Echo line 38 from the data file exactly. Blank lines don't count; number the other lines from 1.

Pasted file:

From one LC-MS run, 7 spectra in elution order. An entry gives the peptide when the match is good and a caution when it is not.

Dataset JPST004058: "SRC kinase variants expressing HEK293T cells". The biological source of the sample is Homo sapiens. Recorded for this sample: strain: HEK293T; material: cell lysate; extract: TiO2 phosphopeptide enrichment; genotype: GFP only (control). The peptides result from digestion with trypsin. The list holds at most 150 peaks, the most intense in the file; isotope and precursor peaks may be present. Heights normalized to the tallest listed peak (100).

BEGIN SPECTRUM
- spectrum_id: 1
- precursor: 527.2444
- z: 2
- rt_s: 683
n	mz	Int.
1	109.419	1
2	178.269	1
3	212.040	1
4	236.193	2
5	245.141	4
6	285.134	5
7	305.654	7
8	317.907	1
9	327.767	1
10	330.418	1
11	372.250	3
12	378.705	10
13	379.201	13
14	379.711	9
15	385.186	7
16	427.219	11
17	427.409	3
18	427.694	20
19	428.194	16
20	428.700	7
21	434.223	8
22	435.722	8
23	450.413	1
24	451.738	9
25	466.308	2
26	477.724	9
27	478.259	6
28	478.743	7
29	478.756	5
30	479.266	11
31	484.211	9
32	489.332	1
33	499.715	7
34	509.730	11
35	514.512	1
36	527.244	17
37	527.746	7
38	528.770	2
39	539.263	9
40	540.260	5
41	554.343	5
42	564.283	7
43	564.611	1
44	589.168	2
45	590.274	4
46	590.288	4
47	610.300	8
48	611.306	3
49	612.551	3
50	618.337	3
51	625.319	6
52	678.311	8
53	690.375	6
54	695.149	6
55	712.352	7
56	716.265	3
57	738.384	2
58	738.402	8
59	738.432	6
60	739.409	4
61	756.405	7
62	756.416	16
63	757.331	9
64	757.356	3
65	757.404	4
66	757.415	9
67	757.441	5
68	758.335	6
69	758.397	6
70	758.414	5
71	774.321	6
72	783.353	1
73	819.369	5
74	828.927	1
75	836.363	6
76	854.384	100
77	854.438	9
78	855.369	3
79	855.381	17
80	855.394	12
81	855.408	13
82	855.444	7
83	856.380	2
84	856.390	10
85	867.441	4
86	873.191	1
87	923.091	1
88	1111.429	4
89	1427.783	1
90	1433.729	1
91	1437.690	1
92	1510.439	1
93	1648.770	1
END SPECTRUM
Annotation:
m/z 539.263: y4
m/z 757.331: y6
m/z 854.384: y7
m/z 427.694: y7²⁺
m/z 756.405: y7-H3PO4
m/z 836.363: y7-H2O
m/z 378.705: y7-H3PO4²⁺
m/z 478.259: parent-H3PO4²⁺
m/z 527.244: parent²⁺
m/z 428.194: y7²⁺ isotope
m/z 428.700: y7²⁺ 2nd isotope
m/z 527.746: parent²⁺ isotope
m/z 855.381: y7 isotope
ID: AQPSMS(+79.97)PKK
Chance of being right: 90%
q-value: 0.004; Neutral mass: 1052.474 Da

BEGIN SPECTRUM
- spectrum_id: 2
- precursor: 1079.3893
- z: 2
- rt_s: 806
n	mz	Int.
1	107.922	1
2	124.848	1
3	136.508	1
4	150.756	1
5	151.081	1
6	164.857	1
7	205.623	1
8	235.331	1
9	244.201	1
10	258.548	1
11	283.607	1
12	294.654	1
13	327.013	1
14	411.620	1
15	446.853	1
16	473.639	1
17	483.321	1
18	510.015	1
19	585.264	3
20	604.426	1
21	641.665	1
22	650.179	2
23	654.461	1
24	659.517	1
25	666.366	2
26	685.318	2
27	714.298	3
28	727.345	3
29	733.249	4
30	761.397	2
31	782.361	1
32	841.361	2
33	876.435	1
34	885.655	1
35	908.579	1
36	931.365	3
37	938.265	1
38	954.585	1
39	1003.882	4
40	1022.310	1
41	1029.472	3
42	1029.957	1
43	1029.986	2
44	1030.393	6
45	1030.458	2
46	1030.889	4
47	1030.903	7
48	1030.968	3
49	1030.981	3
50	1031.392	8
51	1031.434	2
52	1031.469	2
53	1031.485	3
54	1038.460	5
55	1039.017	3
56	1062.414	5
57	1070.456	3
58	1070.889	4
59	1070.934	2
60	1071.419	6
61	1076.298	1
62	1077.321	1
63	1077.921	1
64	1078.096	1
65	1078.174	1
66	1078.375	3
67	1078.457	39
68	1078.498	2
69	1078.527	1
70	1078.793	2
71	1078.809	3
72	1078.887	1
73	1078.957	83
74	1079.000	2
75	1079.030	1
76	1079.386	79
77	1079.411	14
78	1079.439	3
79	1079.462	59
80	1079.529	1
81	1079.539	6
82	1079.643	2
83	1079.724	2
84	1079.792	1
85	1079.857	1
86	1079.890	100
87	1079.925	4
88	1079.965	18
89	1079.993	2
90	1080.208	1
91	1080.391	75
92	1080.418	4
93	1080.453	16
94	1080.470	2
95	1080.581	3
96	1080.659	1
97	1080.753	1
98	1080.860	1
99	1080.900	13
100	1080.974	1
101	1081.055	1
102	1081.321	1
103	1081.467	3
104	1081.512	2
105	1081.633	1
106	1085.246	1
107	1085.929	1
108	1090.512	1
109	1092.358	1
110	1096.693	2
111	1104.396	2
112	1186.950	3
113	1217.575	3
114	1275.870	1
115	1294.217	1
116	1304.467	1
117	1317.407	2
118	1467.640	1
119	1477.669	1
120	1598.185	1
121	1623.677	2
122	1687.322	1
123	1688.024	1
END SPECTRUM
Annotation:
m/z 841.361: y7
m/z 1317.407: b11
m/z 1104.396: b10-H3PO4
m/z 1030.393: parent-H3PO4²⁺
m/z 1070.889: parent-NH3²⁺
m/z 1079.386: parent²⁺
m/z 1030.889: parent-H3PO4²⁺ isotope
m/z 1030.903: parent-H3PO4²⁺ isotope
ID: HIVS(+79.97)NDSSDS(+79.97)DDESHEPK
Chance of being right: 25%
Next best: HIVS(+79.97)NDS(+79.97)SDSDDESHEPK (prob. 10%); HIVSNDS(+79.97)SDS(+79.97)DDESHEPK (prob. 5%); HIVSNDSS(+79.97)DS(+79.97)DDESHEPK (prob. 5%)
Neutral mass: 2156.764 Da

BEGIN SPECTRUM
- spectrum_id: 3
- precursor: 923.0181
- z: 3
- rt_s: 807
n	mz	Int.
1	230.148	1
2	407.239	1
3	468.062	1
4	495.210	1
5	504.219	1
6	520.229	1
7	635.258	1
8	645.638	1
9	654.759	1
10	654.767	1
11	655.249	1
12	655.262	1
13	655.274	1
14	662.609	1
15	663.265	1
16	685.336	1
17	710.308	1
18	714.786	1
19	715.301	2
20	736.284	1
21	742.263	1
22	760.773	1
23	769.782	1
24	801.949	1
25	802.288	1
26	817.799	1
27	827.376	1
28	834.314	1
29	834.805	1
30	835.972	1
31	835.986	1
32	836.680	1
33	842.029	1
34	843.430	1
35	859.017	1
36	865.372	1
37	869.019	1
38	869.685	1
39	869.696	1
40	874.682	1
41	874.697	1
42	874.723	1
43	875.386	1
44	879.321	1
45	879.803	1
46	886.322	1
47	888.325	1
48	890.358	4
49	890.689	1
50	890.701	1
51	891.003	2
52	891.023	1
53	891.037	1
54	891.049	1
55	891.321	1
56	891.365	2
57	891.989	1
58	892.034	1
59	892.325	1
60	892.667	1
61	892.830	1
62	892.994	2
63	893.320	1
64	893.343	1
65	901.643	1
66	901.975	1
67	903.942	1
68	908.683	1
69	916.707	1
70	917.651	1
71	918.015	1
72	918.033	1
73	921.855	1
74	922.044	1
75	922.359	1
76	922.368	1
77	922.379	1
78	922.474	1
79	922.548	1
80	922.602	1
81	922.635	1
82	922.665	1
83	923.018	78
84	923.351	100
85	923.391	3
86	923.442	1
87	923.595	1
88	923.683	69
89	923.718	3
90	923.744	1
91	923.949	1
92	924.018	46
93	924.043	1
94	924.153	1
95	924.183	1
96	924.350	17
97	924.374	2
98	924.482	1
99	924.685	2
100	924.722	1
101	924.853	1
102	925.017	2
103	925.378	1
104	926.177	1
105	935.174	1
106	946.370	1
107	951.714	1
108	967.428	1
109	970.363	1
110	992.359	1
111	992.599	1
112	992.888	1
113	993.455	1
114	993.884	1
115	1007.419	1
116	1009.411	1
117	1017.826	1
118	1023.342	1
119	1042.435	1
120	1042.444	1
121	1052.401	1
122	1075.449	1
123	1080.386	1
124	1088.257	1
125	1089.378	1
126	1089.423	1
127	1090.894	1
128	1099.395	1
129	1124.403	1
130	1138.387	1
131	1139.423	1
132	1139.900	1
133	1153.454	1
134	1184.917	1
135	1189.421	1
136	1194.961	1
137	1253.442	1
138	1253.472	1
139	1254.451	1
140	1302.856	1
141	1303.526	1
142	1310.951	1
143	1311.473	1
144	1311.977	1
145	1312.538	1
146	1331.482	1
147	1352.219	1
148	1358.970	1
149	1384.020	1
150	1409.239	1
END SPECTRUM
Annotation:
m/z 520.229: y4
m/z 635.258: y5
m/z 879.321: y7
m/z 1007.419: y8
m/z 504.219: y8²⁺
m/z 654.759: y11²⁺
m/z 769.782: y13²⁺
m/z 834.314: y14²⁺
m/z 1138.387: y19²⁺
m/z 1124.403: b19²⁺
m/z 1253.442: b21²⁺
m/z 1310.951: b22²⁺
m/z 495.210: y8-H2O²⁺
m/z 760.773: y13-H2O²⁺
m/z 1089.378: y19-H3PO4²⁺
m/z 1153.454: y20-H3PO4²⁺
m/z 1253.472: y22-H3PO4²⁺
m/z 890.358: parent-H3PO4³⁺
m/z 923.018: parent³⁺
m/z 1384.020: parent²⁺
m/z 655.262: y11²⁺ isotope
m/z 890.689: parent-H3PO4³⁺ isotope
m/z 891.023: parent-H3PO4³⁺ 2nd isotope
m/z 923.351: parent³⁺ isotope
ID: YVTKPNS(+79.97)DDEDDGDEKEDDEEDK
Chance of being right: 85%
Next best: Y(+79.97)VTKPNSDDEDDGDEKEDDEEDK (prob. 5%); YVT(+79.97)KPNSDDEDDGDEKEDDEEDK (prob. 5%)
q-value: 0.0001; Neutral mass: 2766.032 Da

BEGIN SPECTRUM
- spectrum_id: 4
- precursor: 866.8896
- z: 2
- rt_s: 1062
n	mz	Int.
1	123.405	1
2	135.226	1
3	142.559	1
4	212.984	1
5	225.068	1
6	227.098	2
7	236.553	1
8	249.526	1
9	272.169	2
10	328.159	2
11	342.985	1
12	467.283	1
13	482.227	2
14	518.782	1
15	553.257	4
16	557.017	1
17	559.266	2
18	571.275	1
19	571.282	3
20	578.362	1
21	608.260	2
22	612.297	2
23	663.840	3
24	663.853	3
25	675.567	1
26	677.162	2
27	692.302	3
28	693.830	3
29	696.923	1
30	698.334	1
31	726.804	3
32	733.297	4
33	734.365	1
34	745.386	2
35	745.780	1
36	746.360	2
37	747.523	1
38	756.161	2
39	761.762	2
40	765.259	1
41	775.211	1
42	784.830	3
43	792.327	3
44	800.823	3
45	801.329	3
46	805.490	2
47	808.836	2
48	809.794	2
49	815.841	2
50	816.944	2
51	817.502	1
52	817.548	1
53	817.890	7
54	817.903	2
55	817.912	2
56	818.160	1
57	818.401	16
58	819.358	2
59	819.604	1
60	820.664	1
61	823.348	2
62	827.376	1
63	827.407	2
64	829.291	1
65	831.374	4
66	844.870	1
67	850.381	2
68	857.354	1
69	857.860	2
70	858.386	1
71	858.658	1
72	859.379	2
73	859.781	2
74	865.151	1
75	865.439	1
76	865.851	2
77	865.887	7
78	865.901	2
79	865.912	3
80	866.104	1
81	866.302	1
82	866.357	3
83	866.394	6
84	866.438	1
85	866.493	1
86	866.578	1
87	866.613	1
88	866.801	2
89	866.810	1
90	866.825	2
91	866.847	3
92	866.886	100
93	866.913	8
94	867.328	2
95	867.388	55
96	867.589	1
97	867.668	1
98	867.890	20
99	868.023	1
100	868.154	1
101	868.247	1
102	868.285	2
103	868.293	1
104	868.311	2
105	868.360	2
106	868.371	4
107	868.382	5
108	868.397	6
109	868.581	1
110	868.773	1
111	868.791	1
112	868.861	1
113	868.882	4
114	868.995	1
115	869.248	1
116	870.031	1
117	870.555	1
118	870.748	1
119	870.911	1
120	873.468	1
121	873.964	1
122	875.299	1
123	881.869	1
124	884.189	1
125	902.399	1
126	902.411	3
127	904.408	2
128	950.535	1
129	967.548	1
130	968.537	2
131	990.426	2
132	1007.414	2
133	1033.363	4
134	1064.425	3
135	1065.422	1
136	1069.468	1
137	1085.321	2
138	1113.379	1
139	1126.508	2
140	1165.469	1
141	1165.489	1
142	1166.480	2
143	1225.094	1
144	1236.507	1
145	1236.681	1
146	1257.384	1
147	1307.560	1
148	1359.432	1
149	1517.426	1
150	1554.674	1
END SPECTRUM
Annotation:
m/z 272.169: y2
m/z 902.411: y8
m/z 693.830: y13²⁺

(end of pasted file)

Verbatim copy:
30	479.266	11